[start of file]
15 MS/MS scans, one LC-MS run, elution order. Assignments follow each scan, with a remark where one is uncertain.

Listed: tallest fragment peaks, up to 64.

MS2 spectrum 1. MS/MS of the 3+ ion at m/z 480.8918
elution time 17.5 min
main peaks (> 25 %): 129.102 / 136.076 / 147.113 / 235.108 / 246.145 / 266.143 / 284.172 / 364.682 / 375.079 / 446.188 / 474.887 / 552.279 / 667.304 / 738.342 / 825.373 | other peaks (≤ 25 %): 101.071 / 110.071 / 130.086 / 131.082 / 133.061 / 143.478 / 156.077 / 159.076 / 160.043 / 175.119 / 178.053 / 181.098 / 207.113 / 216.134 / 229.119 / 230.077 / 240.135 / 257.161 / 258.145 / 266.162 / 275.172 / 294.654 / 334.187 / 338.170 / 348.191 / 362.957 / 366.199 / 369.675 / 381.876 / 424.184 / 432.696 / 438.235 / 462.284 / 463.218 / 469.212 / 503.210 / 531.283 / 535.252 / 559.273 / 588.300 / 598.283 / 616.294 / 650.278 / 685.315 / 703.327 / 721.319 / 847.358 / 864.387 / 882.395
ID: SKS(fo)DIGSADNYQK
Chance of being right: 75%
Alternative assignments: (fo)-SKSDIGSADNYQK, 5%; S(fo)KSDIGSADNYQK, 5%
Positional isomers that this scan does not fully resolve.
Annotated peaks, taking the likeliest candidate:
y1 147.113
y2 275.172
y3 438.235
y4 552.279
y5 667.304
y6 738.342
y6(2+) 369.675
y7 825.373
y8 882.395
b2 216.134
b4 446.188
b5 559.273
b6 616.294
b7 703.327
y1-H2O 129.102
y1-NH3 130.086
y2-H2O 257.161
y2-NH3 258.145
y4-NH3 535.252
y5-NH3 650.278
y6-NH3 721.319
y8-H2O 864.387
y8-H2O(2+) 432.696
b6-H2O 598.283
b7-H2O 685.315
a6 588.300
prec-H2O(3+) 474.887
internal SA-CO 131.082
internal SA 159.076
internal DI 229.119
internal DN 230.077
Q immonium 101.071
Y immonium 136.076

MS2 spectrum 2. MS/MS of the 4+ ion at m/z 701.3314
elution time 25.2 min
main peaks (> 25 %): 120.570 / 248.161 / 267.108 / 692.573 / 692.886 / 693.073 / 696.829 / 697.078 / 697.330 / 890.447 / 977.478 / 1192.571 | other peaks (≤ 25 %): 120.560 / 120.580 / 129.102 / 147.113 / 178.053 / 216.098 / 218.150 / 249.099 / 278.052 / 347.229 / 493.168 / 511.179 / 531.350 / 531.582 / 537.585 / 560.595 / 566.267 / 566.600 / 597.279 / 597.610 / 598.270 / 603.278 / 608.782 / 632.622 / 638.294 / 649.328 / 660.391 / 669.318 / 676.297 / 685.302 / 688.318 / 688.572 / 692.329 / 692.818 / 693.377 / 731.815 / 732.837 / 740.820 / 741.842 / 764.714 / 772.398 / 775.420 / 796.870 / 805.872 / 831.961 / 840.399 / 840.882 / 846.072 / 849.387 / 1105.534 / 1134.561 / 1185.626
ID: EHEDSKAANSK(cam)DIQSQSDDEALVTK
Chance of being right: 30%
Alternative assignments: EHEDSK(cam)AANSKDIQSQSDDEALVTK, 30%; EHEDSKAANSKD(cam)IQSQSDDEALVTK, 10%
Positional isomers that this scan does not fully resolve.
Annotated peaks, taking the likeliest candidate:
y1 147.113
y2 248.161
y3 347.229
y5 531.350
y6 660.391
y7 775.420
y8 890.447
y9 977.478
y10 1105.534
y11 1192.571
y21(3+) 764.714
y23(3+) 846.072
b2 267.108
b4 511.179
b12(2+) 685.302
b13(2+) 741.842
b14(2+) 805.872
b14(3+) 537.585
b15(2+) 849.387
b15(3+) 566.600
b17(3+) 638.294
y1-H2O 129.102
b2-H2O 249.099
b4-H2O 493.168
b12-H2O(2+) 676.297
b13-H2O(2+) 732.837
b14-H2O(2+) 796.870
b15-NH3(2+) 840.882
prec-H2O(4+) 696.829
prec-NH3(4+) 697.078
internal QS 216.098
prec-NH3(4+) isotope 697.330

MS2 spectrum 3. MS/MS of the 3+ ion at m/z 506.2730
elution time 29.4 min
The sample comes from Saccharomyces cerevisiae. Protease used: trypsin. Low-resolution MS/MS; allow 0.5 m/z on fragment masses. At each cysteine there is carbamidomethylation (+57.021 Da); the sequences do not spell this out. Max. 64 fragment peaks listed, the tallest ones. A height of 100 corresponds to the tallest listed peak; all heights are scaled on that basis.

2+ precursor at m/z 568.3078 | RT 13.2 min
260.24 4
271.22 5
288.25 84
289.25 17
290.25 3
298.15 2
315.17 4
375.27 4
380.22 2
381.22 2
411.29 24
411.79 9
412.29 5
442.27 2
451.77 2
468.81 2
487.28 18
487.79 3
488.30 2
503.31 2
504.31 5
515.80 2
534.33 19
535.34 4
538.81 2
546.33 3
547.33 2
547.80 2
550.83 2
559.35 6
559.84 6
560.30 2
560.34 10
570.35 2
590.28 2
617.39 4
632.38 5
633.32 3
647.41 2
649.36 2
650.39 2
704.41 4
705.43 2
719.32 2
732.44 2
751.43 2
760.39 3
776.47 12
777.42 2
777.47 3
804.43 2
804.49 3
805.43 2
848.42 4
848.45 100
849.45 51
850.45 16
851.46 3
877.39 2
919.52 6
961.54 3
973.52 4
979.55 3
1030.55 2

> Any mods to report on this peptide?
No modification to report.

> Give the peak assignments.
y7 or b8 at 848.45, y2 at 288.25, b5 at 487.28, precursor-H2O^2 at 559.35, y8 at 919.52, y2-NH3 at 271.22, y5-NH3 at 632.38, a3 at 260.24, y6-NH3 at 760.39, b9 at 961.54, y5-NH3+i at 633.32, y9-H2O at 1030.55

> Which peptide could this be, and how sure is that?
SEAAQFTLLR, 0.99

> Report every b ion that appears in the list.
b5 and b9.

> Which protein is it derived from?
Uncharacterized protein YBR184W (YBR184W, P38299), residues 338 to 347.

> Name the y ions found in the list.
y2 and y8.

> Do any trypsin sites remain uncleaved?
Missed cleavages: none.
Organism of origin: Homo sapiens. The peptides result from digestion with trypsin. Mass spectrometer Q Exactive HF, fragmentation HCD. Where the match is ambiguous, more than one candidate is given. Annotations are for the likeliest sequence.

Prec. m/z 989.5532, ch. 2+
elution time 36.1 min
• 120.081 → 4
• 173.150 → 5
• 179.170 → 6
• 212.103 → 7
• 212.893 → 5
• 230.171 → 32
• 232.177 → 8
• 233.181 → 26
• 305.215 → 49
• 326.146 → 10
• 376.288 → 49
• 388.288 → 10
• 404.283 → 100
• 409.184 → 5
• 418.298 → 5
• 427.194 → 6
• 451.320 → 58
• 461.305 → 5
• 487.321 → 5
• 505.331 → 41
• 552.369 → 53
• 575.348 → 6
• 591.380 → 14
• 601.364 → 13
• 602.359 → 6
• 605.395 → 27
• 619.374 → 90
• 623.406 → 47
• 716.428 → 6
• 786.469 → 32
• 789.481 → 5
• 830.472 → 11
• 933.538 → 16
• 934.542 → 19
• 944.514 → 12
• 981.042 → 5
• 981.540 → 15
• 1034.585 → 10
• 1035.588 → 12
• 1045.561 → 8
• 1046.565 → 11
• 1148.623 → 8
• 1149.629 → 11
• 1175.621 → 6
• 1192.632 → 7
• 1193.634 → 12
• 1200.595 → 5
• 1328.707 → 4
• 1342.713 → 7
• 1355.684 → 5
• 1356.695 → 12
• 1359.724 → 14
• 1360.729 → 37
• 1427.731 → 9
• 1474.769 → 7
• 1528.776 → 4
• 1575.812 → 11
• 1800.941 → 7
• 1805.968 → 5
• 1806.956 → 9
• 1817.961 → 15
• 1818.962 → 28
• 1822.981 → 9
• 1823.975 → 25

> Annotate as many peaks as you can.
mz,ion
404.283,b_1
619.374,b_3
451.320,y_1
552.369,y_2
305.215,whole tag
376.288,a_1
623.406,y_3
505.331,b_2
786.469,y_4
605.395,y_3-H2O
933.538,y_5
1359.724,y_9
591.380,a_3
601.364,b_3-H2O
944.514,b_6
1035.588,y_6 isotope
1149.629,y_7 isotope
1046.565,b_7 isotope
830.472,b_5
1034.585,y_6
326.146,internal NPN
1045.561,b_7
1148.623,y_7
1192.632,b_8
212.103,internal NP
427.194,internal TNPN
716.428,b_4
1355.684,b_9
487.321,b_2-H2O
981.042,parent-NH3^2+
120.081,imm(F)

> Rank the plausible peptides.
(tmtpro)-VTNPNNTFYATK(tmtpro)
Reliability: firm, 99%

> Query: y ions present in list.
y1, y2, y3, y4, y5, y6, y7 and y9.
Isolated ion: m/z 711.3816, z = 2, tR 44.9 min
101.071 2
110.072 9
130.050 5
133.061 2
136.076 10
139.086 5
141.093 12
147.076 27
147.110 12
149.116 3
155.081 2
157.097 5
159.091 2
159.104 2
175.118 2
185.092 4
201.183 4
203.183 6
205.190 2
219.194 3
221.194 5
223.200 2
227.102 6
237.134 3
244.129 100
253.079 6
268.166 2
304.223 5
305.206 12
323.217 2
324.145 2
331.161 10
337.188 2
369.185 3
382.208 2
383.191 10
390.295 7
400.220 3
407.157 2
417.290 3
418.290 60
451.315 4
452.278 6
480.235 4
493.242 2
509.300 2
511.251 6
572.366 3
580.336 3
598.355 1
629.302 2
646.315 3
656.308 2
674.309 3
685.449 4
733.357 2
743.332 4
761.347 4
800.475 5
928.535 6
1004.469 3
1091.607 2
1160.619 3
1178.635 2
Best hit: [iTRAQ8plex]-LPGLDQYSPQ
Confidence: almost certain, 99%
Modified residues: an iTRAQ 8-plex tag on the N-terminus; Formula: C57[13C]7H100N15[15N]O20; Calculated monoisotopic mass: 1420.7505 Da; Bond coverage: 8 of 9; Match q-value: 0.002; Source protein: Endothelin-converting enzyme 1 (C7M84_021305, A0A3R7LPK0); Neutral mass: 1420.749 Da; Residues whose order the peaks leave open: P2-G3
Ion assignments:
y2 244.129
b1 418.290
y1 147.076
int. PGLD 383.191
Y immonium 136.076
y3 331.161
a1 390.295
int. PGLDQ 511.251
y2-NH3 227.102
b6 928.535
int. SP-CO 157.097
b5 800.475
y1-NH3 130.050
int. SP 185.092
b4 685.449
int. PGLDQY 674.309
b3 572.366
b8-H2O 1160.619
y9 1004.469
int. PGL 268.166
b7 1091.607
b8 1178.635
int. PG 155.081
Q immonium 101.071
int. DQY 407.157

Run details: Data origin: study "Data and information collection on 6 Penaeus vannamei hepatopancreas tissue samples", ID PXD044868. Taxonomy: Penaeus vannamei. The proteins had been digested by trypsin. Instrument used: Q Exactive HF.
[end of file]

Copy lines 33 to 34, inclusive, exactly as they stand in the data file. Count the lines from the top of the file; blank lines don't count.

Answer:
y8-H2O(2+) 432.696
b6-H2O 598.283